One quiet summer afternoon years ago, I was sitting in the tidy kitchen of a friend when she began to reveal a series of long-buried stories about her childhood during the Holocaust. It was obvious to me that while the telling was excruciating, so had been the silence. “Sometimes, ” she said, “I think I have been doing nothing all these years except shutting up the grief and pain and pretending it never happened.”
But after attending funeral after funeral of Holocaust survivors, my friend said she felt a need and a responsibility to document her experiences. I shared her sense that this testimony must be preserved and recorded by the few who survived, most of whom had been teens or younger during the war.
Hearing her stories that afternoon, I felt for the first time what the life of a victim must have been like. Despite all the research I have done on the subject my understanding had never been so deeply personal. How are those of us who were born later supposed to comprehend the Holocaust? The numbers are too big; the images too frightening. I found I could absorb the experience only on a smaller human scale, by focusing on one single incident in one person's life.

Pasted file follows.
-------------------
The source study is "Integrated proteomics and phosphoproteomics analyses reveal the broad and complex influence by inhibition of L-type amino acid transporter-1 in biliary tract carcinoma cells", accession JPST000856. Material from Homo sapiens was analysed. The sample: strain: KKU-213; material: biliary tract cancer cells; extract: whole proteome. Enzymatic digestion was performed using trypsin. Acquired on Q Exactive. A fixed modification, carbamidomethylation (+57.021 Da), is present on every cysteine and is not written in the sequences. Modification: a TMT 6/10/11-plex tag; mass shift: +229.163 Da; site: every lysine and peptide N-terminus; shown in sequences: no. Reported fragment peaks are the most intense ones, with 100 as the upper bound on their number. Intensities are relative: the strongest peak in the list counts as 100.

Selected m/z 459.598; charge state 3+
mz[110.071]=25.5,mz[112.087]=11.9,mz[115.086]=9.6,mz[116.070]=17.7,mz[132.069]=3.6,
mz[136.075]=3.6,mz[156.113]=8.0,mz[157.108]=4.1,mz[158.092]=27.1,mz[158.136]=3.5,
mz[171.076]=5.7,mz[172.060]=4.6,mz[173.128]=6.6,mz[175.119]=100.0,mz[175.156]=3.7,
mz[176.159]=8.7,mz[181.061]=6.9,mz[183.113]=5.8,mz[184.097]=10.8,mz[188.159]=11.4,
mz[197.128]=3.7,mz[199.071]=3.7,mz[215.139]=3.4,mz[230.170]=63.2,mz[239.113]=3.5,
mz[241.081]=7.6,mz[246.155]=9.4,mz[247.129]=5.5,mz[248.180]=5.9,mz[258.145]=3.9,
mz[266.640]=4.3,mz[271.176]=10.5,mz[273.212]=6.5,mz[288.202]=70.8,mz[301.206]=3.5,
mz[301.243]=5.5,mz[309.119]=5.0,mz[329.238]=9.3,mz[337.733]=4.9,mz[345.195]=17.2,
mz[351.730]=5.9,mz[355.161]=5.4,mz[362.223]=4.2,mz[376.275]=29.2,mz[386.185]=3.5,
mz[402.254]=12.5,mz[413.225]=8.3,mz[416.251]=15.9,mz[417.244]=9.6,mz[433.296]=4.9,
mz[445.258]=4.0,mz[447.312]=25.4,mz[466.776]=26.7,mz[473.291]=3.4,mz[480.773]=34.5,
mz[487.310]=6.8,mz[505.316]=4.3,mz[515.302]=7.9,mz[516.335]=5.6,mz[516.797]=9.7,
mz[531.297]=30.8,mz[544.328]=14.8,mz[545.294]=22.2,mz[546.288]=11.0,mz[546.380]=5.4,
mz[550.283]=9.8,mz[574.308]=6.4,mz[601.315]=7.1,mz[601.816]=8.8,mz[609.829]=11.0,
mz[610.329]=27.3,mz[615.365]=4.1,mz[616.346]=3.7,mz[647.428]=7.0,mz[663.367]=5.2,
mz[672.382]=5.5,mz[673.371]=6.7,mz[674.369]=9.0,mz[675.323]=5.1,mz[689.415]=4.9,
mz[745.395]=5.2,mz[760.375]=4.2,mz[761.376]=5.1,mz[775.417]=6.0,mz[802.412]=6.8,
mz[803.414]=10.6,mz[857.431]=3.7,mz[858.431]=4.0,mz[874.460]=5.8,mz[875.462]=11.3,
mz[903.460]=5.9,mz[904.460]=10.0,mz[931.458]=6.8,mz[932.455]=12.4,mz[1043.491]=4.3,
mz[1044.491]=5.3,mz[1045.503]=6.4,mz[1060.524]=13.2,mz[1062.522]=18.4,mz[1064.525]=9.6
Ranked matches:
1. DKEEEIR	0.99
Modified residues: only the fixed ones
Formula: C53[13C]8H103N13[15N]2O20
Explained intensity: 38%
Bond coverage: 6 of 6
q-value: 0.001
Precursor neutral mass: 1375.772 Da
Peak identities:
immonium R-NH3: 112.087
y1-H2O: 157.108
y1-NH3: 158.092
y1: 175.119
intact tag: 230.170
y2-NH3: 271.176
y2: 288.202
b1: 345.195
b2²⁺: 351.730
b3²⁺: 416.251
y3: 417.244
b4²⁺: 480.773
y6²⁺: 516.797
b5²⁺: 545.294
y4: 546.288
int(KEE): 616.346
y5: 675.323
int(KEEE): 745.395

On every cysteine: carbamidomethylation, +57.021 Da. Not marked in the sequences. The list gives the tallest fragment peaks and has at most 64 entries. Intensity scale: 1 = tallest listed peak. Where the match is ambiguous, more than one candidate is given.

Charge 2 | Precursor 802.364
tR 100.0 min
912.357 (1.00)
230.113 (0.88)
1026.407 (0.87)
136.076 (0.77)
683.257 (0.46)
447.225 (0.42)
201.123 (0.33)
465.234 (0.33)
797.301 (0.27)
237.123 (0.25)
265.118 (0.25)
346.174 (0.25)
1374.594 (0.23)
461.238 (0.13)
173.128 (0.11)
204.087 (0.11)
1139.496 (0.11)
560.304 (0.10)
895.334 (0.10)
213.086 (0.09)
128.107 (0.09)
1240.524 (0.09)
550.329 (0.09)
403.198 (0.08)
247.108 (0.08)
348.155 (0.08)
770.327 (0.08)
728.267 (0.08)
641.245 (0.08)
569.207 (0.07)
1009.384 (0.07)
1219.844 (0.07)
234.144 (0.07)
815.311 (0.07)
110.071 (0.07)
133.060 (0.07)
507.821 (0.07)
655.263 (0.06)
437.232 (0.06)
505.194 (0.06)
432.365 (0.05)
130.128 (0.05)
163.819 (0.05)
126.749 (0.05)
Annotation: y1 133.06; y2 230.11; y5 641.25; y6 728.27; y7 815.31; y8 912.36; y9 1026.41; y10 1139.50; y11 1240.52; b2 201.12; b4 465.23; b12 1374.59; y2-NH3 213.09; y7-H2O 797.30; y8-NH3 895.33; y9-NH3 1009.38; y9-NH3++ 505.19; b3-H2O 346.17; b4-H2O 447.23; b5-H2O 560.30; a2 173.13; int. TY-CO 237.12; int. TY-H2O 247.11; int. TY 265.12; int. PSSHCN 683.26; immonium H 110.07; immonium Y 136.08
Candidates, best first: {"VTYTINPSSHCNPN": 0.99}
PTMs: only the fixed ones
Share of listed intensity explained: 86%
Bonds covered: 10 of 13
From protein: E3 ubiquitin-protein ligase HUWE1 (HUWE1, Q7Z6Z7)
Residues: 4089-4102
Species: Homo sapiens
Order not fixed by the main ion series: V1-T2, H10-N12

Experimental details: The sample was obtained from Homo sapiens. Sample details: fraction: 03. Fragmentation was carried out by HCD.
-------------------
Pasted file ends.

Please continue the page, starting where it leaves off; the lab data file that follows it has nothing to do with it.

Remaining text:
The idea for this book began in that kitchen.
As a documentary filmmaker it would be natural for me to try to capture these stories on film, or, as an alternative, make transcripts of audio recordings. Both forms are widely and effectively used for personal Holocaust accounts. Instead, I chose to help Holocaust survivors write their stories themselves.
I chose autobiographical writing because it gives the survivors complete control of the work they create, unlike film, and allows the writers time for contemplation, unlike interviews. The process of writing gives the author time to reflect, revise, and dig beneath the first layer of memory. The reward for us, the readers, is a deeper, richer, more poignant story.
I was looking for the writers to be rewarded as well. I hoped that the process of writing would help the survivors to heal.
In 1994 I approached the Holocaust Center of Pittsburgh to support a book of memoirs in short story form, written by Holocaust survivors and liberators. Together we sent letters to about two hundred survivors. I then phoned them